Celebrating qualities and skills of a Lauriston graduate
“The only person who is educated is the one who has learned how to learn and change” – Carl Rogers
Many years ago as a student about to enter the first year of my tertiary course, I would not have given much consideration to my ‘personal brand’, networking skills or whether I was on my way to building a resume or LinkedIn profile. For today’s graduates, these are some of the things they need to consider as they leave school, enter tertiary courses and look towards future careers.
The Seven Survival Skills
Tony Wagner’s book The Global Achievement Gap notes Seven Survival Skills required in the 21st century to manage tertiary studies and careers. These skills encompass; critical thinking and problem solving, collaboration and leading by influence, agility and adaptability, initiative and entrepreneurialism, effective oral and written communication, accessing and analysing information, curiosity and imagination.
I would argue that Lauriston graduates have well developed these skills by the time they finish Year 12 and that they will continue to develop them as they move into the next phase of their lives.
Through their studies in their chosen subject disciplines, our students develop skills in critical thinking and problem solving in and out of the classroom and are able to see problems from different angles and formulate their own solutions. Our students contribute strongly to our co-curricular program, whether through sport, music, debating and public speaking or the various clubs on offer with many of them putting their hand up for a leadership role during their senior years.
Collaboration and leading by influence are well developed in our senior years. I have been particularly impressed with the leadership demonstrated by our students, whether in formal leadership roles or through their participation in Friday Night School and myriad of community service activities, over the last few years. Our girls work collaboratively and are inclusive and supportive of each other in their studies and co-curricular pursuits around the school. An example of this are the number of student-initiated clubs and activities run by young women who understand the value of getting to know one another and understanding the benefits of working with people who may not think in the same way as yourself.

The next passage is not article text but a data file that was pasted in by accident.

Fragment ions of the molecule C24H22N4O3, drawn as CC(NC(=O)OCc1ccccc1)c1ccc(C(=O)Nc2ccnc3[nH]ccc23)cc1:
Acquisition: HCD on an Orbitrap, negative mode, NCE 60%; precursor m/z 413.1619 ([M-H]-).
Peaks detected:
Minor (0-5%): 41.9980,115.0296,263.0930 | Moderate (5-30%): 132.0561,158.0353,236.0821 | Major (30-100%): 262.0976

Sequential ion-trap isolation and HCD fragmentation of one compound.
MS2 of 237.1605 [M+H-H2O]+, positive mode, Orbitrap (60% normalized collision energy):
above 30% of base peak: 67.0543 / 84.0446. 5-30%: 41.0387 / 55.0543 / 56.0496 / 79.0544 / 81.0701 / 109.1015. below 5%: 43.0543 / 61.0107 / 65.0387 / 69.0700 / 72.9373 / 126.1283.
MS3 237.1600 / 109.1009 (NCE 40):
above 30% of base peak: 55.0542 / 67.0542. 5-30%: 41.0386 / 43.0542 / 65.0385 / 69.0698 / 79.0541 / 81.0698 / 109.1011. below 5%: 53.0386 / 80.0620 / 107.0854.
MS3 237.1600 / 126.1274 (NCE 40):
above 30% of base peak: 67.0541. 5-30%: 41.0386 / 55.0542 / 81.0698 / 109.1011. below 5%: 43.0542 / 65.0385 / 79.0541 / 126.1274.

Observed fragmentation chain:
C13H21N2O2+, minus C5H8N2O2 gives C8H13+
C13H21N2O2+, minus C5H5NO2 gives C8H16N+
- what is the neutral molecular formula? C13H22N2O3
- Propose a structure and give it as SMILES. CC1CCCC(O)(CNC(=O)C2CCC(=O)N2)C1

Willingness to adapt to changes around them is very much part of the DNA of a Lauriston graduate. Their lives, like the lives of every person around the world, have changed as a result of the COVID pandemic. Our students continue to respond effectively to change and have relished their return to school and more normal activities. Our Howqua students have particularly impressed me with their desire to make the most of all that the campus offered and the gratitude they show for being able to experience such a unique year. Howqua’s Outdoor Program provides opportunities for adventure and challenge, helping girls to step out of their comfort zone, become independent and learn more about themselves.
Today’s students need to be able to take initiative and contribute to the world, and our G.I.V.E Program provides ample opportunity for girls to be active in their local community. Not only have our students taken responsibility for planning and executing activities at school, including community service activities, but many have individually looked for ways in which they can make a contribution to their local community.
Curiosity and imagination are in abundance since a Lauriston students’ first day that our graduates began their Lauriston journey. We have done our best as educators to not to take away their curiosity about the world around them. We are fortunate at Lauriston that many of our students can demonstrate their creativity through the Visual and Performing Arts, competitions ranging from writing to STEM activities, and through co-curricular activities. We are appreciative of the success our students achieve through such participation.
We know that our students graduate with effective written and oral communication skills, and it is encouraging for all of us to know that our students can offer their perspective on a broad range of topics and freely communicate with us about what is important to them and propose different ways of doing things. We frequently read that women continue to not have a strong voice in our society, and I am proud that Lauriston graduates have the skills, confidence and courage to ensure their voices are heard.
Lauriston students learn essential skills regarding accessing information and assessing the value of that information. With the continued development of Artificial Intelligence, our students will also be making decisions which will call upon them to use their moral or ethical compass. Our girls have a strong sense of right and wrong and this will be tested in the years to come.
Lauriston is filled with a diverse range of cultural backgrounds, vibrant personalities, and different perspectives on how our world is tracking but every girl has a sense of purpose and is keen to make a contribution to the world in which they live. They want to broaden their horizons, meet new people and maintain their strong relationships with their peers. They are generous young women who appreciate the talents and interests of their peers. They have appreciated belonging to a school where they are known and valued for their contribution. We all believe they are well placed to flourish in their tertiary studies and future careers.
Susan Just, Principal
SHARE THIS ON